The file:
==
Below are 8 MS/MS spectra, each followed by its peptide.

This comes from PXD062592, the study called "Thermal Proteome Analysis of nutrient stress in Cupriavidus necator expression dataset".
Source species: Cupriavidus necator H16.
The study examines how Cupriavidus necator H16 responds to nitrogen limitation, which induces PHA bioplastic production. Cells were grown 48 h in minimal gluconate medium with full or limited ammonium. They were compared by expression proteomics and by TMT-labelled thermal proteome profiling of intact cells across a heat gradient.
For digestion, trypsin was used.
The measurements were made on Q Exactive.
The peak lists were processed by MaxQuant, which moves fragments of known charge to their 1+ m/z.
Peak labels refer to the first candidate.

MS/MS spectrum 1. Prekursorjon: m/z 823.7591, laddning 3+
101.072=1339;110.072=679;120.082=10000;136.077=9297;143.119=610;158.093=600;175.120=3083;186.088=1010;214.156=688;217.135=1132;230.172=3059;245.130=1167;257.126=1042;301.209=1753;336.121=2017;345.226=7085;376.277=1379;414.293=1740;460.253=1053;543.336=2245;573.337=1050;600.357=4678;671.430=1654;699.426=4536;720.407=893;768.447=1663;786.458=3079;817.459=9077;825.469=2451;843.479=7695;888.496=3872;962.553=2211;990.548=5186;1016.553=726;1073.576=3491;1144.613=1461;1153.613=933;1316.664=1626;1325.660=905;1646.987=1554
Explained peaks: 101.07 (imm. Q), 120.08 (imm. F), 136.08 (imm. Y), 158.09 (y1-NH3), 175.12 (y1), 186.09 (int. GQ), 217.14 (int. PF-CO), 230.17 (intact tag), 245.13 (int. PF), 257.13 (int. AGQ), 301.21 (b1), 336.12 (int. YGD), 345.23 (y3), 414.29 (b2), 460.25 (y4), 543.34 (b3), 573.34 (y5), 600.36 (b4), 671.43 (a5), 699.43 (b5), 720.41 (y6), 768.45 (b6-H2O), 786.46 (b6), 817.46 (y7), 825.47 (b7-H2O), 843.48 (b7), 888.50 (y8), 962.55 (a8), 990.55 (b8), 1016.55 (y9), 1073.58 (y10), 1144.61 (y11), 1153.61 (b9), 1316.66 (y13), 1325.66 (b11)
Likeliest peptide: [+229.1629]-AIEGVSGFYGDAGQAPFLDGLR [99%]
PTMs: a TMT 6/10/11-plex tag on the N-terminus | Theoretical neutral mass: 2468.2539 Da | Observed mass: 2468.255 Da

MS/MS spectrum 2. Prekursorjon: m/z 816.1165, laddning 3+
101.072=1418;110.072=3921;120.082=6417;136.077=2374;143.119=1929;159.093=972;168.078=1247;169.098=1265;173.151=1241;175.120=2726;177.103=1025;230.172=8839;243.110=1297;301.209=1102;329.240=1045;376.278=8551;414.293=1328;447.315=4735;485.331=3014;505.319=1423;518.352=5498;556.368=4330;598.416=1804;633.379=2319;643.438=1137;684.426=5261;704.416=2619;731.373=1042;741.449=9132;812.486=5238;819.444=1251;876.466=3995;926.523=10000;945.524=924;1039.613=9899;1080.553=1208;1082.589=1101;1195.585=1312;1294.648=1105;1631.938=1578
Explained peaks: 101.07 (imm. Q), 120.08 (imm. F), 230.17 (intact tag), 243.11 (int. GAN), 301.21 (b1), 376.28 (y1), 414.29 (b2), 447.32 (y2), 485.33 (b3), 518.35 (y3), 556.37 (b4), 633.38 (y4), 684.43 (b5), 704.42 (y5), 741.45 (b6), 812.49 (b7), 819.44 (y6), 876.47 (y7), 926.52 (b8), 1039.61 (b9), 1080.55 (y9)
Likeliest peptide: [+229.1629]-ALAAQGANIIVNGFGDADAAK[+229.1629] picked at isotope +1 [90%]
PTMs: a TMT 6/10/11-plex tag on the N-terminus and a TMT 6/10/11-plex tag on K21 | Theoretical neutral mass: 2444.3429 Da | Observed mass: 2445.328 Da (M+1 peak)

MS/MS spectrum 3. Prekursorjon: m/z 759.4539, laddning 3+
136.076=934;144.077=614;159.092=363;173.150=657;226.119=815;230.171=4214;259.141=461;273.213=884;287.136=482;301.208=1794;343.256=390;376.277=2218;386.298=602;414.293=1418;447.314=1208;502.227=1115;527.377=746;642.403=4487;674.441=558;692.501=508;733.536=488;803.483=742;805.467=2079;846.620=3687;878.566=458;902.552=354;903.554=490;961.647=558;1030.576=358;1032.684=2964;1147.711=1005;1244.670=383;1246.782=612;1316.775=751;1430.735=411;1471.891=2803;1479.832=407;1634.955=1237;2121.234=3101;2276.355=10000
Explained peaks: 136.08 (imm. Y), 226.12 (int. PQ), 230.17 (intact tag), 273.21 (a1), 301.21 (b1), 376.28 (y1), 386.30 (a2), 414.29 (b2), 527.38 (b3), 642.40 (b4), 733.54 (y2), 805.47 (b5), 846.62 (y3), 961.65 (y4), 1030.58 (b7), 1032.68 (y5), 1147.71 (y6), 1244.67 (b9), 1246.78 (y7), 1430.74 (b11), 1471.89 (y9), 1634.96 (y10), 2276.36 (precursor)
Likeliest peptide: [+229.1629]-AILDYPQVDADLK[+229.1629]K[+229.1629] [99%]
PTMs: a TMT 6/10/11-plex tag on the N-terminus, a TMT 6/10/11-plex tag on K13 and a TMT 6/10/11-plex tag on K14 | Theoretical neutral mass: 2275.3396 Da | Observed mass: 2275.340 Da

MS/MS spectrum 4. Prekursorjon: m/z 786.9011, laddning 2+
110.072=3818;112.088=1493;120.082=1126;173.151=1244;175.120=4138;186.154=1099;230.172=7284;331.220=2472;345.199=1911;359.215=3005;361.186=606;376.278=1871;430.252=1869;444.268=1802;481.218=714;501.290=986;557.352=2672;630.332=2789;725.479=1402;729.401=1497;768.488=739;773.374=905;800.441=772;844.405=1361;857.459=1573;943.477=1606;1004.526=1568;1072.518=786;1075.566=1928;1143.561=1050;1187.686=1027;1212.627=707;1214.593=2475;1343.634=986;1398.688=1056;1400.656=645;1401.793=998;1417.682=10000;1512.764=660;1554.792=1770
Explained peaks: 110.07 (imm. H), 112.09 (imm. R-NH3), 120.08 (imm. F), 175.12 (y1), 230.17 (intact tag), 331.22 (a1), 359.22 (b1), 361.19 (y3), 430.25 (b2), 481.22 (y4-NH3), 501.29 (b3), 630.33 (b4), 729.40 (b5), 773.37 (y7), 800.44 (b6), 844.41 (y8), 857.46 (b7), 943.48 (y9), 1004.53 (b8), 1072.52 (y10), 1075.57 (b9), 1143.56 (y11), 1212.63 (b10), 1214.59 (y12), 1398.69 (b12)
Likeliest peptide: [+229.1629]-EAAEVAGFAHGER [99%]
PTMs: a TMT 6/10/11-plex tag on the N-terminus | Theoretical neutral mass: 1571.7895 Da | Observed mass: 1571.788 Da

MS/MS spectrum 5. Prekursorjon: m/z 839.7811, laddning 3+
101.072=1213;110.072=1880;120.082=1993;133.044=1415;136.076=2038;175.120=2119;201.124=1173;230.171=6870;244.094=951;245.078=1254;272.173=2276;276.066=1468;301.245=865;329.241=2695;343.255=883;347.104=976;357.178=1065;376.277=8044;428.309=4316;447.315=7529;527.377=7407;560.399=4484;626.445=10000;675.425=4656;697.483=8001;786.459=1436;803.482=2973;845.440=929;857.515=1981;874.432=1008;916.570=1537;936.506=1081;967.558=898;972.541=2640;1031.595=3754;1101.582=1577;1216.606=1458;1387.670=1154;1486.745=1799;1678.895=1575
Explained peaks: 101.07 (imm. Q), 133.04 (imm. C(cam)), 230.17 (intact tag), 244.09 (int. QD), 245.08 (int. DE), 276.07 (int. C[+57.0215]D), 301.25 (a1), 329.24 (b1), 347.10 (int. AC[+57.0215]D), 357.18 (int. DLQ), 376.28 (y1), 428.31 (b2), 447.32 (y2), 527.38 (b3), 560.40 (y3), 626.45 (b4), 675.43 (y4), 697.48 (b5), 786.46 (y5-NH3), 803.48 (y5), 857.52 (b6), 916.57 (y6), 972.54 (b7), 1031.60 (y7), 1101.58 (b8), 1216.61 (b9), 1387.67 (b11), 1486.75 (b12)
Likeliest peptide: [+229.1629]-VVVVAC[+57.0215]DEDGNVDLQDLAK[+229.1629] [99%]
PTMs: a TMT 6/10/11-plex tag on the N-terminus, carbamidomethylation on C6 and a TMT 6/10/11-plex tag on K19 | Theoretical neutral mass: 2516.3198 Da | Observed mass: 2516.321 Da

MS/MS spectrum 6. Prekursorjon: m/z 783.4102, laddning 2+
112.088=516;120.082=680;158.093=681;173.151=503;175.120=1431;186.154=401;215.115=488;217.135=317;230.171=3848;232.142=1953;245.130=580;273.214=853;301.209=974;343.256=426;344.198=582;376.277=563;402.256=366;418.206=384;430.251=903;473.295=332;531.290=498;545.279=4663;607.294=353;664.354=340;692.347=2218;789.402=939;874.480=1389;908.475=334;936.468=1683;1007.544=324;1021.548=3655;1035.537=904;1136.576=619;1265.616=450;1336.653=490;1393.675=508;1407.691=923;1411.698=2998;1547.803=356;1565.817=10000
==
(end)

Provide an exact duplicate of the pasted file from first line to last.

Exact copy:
Below are 8 MS/MS spectra, each followed by its peptide.

This comes from PXD062592, the study called "Thermal Proteome Analysis of nutrient stress in Cupriavidus necator expression dataset".
Source species: Cupriavidus necator H16.
The study examines how Cupriavidus necator H16 responds to nitrogen limitation, which induces PHA bioplastic production. Cells were grown 48 h in minimal gluconate medium with full or limited ammonium. They were compared by expression proteomics and by TMT-labelled thermal proteome profiling of intact cells across a heat gradient.
For digestion, trypsin was used.
The measurements were made on Q Exactive.
The peak lists were processed by MaxQuant, which moves fragments of known charge to their 1+ m/z.
Peak labels refer to the first candidate.

MS/MS spectrum 1. Prekursorjon: m/z 823.7591, laddning 3+
101.072=1339;110.072=679;120.082=10000;136.077=9297;143.119=610;158.093=600;175.120=3083;186.088=1010;214.156=688;217.135=1132;230.172=3059;245.130=1167;257.126=1042;301.209=1753;336.121=2017;345.226=7085;376.277=1379;414.293=1740;460.253=1053;543.336=2245;573.337=1050;600.357=4678;671.430=1654;699.426=4536;720.407=893;768.447=1663;786.458=3079;817.459=9077;825.469=2451;843.479=7695;888.496=3872;962.553=2211;990.548=5186;1016.553=726;1073.576=3491;1144.613=1461;1153.613=933;1316.664=1626;1325.660=905;1646.987=1554
Explained peaks: 101.07 (imm. Q), 120.08 (imm. F), 136.08 (imm. Y), 158.09 (y1-NH3), 175.12 (y1), 186.09 (int. GQ), 217.14 (int. PF-CO), 230.17 (intact tag), 245.13 (int. PF), 257.13 (int. AGQ), 301.21 (b1), 336.12 (int. YGD), 345.23 (y3), 414.29 (b2), 460.25 (y4), 543.34 (b3), 573.34 (y5), 600.36 (b4), 671.43 (a5), 699.43 (b5), 720.41 (y6), 768.45 (b6-H2O), 786.46 (b6), 817.46 (y7), 825.47 (b7-H2O), 843.48 (b7), 888.50 (y8), 962.55 (a8), 990.55 (b8), 1016.55 (y9), 1073.58 (y10), 1144.61 (y11), 1153.61 (b9), 1316.66 (y13), 1325.66 (b11)
Likeliest peptide: [+229.1629]-AIEGVSGFYGDAGQAPFLDGLR [99%]
PTMs: a TMT 6/10/11-plex tag on the N-terminus | Theoretical neutral mass: 2468.2539 Da | Observed mass: 2468.255 Da

MS/MS spectrum 2. Prekursorjon: m/z 816.1165, laddning 3+
101.072=1418;110.072=3921;120.082=6417;136.077=2374;143.119=1929;159.093=972;168.078=1247;169.098=1265;173.151=1241;175.120=2726;177.103=1025;230.172=8839;243.110=1297;301.209=1102;329.240=1045;376.278=8551;414.293=1328;447.315=4735;485.331=3014;505.319=1423;518.352=5498;556.368=4330;598.416=1804;633.379=2319;643.438=1137;684.426=5261;704.416=2619;731.373=1042;741.449=9132;812.486=5238;819.444=1251;876.466=3995;926.523=10000;945.524=924;1039.613=9899;1080.553=1208;1082.589=1101;1195.585=1312;1294.648=1105;1631.938=1578
Explained peaks: 101.07 (imm. Q), 120.08 (imm. F), 230.17 (intact tag), 243.11 (int. GAN), 301.21 (b1), 376.28 (y1), 414.29 (b2), 447.32 (y2), 485.33 (b3), 518.35 (y3), 556.37 (b4), 633.38 (y4), 684.43 (b5), 704.42 (y5), 741.45 (b6), 812.49 (b7), 819.44 (y6), 876.47 (y7), 926.52 (b8), 1039.61 (b9), 1080.55 (y9)
Likeliest peptide: [+229.1629]-ALAAQGANIIVNGFGDADAAK[+229.1629] picked at isotope +1 [90%]
PTMs: a TMT 6/10/11-plex tag on the N-terminus and a TMT 6/10/11-plex tag on K21 | Theoretical neutral mass: 2444.3429 Da | Observed mass: 2445.328 Da (M+1 peak)

MS/MS spectrum 3. Prekursorjon: m/z 759.4539, laddning 3+
136.076=934;144.077=614;159.092=363;173.150=657;226.119=815;230.171=4214;259.141=461;273.213=884;287.136=482;301.208=1794;343.256=390;376.277=2218;386.298=602;414.293=1418;447.314=1208;502.227=1115;527.377=746;642.403=4487;674.441=558;692.501=508;733.536=488;803.483=742;805.467=2079;846.620=3687;878.566=458;902.552=354;903.554=490;961.647=558;1030.576=358;1032.684=2964;1147.711=1005;1244.670=383;1246.782=612;1316.775=751;1430.735=411;1471.891=2803;1479.832=407;1634.955=1237;2121.234=3101;2276.355=10000
Explained peaks: 136.08 (imm. Y), 226.12 (int. PQ), 230.17 (intact tag), 273.21 (a1), 301.21 (b1), 376.28 (y1), 386.30 (a2), 414.29 (b2), 527.38 (b3), 642.40 (b4), 733.54 (y2), 805.47 (b5), 846.62 (y3), 961.65 (y4), 1030.58 (b7), 1032.68 (y5), 1147.71 (y6), 1244.67 (b9), 1246.78 (y7), 1430.74 (b11), 1471.89 (y9), 1634.96 (y10), 2276.36 (precursor)
Likeliest peptide: [+229.1629]-AILDYPQVDADLK[+229.1629]K[+229.1629] [99%]
PTMs: a TMT 6/10/11-plex tag on the N-terminus, a TMT 6/10/11-plex tag on K13 and a TMT 6/10/11-plex tag on K14 | Theoretical neutral mass: 2275.3396 Da | Observed mass: 2275.340 Da

MS/MS spectrum 4. Prekursorjon: m/z 786.9011, laddning 2+
110.072=3818;112.088=1493;120.082=1126;173.151=1244;175.120=4138;186.154=1099;230.172=7284;331.220=2472;345.199=1911;359.215=3005;361.186=606;376.278=1871;430.252=1869;444.268=1802;481.218=714;501.290=986;557.352=2672;630.332=2789;725.479=1402;729.401=1497;768.488=739;773.374=905;800.441=772;844.405=1361;857.459=1573;943.477=1606;1004.526=1568;1072.518=786;1075.566=1928;1143.561=1050;1187.686=1027;1212.627=707;1214.593=2475;1343.634=986;1398.688=1056;1400.656=645;1401.793=998;1417.682=10000;1512.764=660;1554.792=1770
Explained peaks: 110.07 (imm. H), 112.09 (imm. R-NH3), 120.08 (imm. F), 175.12 (y1), 230.17 (intact tag), 331.22 (a1), 359.22 (b1), 361.19 (y3), 430.25 (b2), 481.22 (y4-NH3), 501.29 (b3), 630.33 (b4), 729.40 (b5), 773.37 (y7), 800.44 (b6), 844.41 (y8), 857.46 (b7), 943.48 (y9), 1004.53 (b8), 1072.52 (y10), 1075.57 (b9), 1143.56 (y11), 1212.63 (b10), 1214.59 (y12), 1398.69 (b12)
Likeliest peptide: [+229.1629]-EAAEVAGFAHGER [99%]
PTMs: a TMT 6/10/11-plex tag on the N-terminus | Theoretical neutral mass: 1571.7895 Da | Observed mass: 1571.788 Da

MS/MS spectrum 5. Prekursorjon: m/z 839.7811, laddning 3+
101.072=1213;110.072=1880;120.082=1993;133.044=1415;136.076=2038;175.120=2119;201.124=1173;230.171=6870;244.094=951;245.078=1254;272.173=2276;276.066=1468;301.245=865;329.241=2695;343.255=883;347.104=976;357.178=1065;376.277=8044;428.309=4316;447.315=7529;527.377=7407;560.399=4484;626.445=10000;675.425=4656;697.483=8001;786.459=1436;803.482=2973;845.440=929;857.515=1981;874.432=1008;916.570=1537;936.506=1081;967.558=898;972.541=2640;1031.595=3754;1101.582=1577;1216.606=1458;1387.670=1154;1486.745=1799;1678.895=1575
Explained peaks: 101.07 (imm. Q), 133.04 (imm. C(cam)), 230.17 (intact tag), 244.09 (int. QD), 245.08 (int. DE), 276.07 (int. C[+57.0215]D), 301.25 (a1), 329.24 (b1), 347.10 (int. AC[+57.0215]D), 357.18 (int. DLQ), 376.28 (y1), 428.31 (b2), 447.32 (y2), 527.38 (b3), 560.40 (y3), 626.45 (b4), 675.43 (y4), 697.48 (b5), 786.46 (y5-NH3), 803.48 (y5), 857.52 (b6), 916.57 (y6), 972.54 (b7), 1031.60 (y7), 1101.58 (b8), 1216.61 (b9), 1387.67 (b11), 1486.75 (b12)
Likeliest peptide: [+229.1629]-VVVVAC[+57.0215]DEDGNVDLQDLAK[+229.1629] [99%]
PTMs: a TMT 6/10/11-plex tag on the N-terminus, carbamidomethylation on C6 and a TMT 6/10/11-plex tag on K19 | Theoretical neutral mass: 2516.3198 Da | Observed mass: 2516.321 Da

MS/MS spectrum 6. Prekursorjon: m/z 783.4102, laddning 2+
112.088=516;120.082=680;158.093=681;173.151=503;175.120=1431;186.154=401;215.115=488;217.135=317;230.171=3848;232.142=1953;245.130=580;273.214=853;301.209=974;343.256=426;344.198=582;376.277=563;402.256=366;418.206=384;430.251=903;473.295=332;531.290=498;545.279=4663;607.294=353;664.354=340;692.347=2218;789.402=939;874.480=1389;908.475=334;936.468=1683;1007.544=324;1021.548=3655;1035.537=904;1136.576=619;1265.616=450;1336.653=490;1393.675=508;1407.691=923;1411.698=2998;1547.803=356;1565.817=10000